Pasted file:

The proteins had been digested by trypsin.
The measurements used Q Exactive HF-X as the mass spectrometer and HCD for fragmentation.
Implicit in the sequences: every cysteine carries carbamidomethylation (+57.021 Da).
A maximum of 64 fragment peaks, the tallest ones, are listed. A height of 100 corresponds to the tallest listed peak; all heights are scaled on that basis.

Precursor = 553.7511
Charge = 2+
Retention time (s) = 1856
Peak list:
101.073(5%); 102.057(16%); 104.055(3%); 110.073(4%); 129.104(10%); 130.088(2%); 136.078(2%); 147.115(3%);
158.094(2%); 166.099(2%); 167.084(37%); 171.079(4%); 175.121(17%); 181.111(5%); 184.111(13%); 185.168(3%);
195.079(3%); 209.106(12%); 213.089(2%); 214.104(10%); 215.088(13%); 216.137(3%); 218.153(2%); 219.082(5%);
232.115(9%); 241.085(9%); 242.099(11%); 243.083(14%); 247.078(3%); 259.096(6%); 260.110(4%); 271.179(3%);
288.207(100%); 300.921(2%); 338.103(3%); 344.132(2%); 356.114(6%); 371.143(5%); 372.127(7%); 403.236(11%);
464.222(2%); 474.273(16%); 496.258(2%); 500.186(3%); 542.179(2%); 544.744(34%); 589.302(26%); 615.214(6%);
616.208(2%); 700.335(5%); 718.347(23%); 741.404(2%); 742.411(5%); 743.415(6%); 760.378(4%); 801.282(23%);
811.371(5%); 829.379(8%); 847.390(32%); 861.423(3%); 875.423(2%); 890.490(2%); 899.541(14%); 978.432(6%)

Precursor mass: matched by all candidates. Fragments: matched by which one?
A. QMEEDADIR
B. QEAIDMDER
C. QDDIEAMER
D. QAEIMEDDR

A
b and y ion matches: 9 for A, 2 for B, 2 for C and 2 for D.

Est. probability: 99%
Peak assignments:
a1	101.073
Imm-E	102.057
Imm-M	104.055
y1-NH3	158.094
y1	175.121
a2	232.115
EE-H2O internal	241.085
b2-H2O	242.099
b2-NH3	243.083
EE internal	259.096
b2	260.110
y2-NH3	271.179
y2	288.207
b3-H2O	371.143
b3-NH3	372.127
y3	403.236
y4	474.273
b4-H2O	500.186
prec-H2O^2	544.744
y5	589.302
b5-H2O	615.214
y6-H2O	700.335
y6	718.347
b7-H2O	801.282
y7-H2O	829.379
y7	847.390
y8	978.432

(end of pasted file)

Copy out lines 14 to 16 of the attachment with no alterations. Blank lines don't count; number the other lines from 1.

464.222(2%); 474.273(16%); 496.258(2%); 500.186(3%); 542.179(2%); 544.744(34%); 589.302(26%); 615.214(6%);
616.208(2%); 700.335(5%); 718.347(23%); 741.404(2%); 742.411(5%); 743.415(6%); 760.378(4%); 801.282(23%);
811.371(5%); 829.379(8%); 847.390(32%); 861.423(3%); 875.423(2%); 890.490(2%); 899.541(14%); 978.432(6%)